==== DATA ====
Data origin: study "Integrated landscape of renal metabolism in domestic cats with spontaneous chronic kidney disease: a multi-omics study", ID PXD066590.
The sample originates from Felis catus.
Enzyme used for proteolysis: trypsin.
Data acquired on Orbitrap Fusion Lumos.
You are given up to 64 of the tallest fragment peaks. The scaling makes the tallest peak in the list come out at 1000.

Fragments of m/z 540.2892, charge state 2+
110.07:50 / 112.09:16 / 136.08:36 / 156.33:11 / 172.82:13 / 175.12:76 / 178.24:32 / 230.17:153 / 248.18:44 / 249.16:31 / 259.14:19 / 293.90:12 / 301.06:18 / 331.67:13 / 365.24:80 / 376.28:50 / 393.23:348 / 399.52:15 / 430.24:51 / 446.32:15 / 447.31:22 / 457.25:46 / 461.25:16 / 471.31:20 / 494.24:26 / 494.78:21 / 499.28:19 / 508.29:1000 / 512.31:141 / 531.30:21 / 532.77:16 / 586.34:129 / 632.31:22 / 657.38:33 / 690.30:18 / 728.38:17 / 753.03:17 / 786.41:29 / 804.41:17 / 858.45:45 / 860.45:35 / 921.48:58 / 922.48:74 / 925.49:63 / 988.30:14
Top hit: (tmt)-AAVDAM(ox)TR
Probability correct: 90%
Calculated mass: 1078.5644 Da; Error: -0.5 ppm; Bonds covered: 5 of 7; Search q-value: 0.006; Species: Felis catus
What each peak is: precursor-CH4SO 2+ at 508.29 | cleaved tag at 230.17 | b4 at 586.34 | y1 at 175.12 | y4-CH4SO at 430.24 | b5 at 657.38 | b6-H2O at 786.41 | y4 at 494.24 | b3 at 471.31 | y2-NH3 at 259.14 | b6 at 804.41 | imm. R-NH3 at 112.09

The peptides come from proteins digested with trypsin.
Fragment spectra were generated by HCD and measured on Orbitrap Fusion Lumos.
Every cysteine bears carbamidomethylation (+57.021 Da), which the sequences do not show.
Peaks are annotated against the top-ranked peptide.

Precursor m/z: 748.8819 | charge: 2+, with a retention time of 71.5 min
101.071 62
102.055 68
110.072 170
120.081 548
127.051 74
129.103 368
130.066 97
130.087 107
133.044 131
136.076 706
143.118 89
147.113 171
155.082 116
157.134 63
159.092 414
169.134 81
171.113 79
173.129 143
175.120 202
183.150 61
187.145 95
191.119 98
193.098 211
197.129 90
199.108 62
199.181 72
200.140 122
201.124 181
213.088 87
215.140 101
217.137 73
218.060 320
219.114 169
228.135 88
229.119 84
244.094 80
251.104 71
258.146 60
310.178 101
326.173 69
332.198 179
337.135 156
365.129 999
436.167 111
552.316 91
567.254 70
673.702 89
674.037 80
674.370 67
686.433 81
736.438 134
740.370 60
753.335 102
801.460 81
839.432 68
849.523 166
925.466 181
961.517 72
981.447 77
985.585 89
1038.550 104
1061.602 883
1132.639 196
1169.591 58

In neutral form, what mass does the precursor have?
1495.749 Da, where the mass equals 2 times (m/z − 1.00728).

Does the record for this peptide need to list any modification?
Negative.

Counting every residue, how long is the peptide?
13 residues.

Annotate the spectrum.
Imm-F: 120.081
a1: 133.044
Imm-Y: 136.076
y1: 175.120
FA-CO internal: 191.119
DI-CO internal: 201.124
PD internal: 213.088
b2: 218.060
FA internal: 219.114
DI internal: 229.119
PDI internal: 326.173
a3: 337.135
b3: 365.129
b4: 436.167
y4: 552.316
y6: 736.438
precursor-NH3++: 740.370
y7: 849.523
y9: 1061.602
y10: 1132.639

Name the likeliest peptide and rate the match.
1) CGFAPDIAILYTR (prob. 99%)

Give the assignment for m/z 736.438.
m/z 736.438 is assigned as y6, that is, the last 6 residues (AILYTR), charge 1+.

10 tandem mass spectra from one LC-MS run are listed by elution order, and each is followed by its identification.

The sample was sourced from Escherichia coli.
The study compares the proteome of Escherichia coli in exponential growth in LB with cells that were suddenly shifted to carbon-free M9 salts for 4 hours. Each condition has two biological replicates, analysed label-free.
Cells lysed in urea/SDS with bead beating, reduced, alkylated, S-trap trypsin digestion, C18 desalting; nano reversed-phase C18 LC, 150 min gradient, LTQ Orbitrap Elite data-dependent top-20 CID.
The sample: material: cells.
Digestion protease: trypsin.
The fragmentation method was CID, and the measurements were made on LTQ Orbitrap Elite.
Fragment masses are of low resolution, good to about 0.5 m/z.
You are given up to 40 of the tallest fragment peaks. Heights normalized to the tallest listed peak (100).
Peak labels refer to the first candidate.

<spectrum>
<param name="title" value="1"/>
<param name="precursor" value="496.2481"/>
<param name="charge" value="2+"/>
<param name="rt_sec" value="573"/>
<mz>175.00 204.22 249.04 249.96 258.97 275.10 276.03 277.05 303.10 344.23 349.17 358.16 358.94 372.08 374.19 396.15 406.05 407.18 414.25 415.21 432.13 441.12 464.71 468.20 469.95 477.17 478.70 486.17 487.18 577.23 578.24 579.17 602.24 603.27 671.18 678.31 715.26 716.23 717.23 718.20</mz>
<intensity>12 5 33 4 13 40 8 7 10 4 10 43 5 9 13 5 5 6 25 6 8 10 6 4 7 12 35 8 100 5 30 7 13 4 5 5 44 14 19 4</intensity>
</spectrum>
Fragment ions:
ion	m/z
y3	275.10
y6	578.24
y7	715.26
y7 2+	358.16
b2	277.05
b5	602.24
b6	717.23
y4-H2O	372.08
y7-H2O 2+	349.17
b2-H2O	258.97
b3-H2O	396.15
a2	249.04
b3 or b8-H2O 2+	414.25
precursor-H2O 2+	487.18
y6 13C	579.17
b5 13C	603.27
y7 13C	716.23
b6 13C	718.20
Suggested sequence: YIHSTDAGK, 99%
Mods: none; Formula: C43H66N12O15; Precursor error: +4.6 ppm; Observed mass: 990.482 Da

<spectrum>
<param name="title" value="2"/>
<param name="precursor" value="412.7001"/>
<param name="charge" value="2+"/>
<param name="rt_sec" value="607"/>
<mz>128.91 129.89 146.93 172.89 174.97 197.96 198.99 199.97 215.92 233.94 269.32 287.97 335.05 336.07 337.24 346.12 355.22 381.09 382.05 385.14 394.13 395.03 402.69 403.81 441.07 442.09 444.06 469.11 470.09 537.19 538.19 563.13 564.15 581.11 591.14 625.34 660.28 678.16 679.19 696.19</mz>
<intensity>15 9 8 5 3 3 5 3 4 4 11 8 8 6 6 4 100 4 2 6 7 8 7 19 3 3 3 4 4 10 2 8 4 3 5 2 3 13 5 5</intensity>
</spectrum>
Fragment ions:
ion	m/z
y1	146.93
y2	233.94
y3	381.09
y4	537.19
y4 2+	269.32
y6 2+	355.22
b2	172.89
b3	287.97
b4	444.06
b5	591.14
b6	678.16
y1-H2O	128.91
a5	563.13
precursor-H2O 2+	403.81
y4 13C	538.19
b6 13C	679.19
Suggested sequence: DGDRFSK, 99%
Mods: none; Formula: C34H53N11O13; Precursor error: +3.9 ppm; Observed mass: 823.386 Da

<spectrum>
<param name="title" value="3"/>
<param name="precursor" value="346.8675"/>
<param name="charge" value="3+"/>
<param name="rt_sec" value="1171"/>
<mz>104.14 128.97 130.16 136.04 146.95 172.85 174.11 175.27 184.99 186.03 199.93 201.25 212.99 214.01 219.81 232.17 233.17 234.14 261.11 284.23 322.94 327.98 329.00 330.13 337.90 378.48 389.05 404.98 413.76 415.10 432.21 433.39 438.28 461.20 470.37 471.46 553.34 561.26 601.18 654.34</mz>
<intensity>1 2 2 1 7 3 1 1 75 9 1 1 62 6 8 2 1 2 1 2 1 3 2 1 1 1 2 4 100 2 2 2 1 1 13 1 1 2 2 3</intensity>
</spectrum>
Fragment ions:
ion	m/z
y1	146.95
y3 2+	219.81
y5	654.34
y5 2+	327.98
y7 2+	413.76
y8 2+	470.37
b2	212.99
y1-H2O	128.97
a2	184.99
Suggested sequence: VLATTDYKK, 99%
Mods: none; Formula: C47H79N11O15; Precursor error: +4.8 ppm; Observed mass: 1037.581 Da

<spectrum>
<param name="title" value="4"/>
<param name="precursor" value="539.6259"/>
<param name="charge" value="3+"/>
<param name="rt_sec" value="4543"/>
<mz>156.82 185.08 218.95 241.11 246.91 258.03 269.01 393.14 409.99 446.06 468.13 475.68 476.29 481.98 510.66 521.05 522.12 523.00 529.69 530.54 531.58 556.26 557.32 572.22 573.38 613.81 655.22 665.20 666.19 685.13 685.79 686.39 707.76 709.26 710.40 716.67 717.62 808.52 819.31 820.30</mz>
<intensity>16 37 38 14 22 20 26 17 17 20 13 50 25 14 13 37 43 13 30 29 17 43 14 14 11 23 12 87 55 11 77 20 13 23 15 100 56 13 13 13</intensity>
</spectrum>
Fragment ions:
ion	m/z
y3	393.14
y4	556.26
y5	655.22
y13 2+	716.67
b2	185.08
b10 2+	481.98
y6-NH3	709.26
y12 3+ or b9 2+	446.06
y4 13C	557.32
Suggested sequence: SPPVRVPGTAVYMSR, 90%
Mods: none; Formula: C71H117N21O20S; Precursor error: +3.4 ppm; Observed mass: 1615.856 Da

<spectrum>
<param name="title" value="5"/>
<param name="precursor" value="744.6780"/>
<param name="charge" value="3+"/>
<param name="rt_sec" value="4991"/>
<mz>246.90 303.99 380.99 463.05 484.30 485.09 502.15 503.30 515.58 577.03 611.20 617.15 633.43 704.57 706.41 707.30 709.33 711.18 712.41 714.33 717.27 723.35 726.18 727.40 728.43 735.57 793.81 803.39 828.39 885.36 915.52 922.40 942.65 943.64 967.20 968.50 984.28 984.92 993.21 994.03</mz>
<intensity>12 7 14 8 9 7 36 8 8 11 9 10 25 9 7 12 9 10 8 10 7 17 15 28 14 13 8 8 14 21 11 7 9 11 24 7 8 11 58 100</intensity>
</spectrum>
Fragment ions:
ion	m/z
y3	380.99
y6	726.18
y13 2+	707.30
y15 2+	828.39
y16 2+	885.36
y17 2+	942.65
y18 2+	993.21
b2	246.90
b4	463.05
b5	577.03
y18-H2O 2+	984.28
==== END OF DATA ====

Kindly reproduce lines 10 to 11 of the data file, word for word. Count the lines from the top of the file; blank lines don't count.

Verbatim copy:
Calculated mass: 1078.5644 Da; Error: -0.5 ppm; Bonds covered: 5 of 7; Search q-value: 0.006; Species: Felis catus
What each peak is: precursor-CH4SO 2+ at 508.29 | cleaved tag at 230.17 | b4 at 586.34 | y1 at 175.12 | y4-CH4SO at 430.24 | b5 at 657.38 | b6-H2O at 786.41 | y4 at 494.24 | b3 at 471.31 | y2-NH3 at 259.14 | b6 at 804.41 | imm. R-NH3 at 112.09